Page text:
World Jewish Congress focusing on battle to combat anti-Semitism

World Jewish Congress Executive Committee considers how to best fight rising worldwide anti-Semitism at meeting this week.

Arutz Sheva Staff ,

Ronald Lauder
Ronald Lauder
Flash 90

The World Jewish Congress (WJC) Executive Committee is renewing its focus on the anti-Semitic threats confronting the Jewish people and the ever-increasing loss of support for Israel.

Speaking at a WJC Executive Committee meeting on Wednesday, WJC President Ronald S. Lauder focused on those themes, noting that a recent WJC poll found that a substantial percentages of Europeans and Americans do not consider Hamas to be a terrorist organization.

Lauder blamed social media for spreading lies about Hamas that spread: “A lie told often enough – it starts on social media and then goes to different formats and finally comes out the newspapers mainstream newspapers - becomes the truth.”

"We’re tired of being the victim, we’re tired of going to Congress or the British government and saying, ‘Please protect the Jewish people,’” Lauder said. “We’re going to fight. And we’re going to do so in all languages… We have major fight ahead of us, we have to fight, we have to protect Israel at all cost.”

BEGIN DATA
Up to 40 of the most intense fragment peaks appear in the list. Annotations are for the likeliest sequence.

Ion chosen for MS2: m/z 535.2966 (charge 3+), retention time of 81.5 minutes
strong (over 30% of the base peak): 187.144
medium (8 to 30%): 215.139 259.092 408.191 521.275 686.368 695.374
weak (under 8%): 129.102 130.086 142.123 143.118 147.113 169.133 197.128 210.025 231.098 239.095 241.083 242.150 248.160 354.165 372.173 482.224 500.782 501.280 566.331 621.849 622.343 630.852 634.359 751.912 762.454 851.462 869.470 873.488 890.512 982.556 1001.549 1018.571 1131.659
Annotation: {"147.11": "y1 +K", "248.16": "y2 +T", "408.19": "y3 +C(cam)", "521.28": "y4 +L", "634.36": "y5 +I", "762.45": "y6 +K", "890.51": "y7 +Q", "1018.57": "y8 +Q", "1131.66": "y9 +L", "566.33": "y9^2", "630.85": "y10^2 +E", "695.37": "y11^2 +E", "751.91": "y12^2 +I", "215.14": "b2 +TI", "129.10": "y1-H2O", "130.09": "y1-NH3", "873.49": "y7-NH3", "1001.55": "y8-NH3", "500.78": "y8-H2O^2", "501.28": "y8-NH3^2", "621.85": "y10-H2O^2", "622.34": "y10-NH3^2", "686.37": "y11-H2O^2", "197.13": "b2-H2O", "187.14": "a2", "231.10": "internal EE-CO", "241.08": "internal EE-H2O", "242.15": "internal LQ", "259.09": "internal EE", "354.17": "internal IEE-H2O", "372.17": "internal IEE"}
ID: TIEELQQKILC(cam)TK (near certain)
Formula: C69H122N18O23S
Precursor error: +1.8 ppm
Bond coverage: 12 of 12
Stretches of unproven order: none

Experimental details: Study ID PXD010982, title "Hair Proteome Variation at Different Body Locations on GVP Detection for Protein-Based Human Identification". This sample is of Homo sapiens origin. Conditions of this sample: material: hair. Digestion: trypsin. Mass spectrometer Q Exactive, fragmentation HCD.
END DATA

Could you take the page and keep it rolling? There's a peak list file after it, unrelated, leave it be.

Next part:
WJC noted that Lauder recently addressed the Malmö International Forum on Holocaust Remembrance and Combating Antisemitism, telling the event’s plenary session about the “crisis of resurgent anti-Semitism across the globe, as well as “the new form of anti-Semitism,” that is cloaked in anti-Israel language.

In response, WJC highlighted initiatives to “empower Jewish students to become the future leaders of the Jewish people” were brought up in a discussion led by WJC senior leaders along with Jewish on Campus Co-Founder and CEO Julia Jassey and European Union of Jewish Students Policy Officer Caterina Cognini.

Jewish on Campus, as part of its mandate to combat campus anti-Semitism, published reports outlining anti-Semitic incidents on individual university campuses so that students can use those examples to “show them how it’s a problem” when speaking with administrations, said Jassey.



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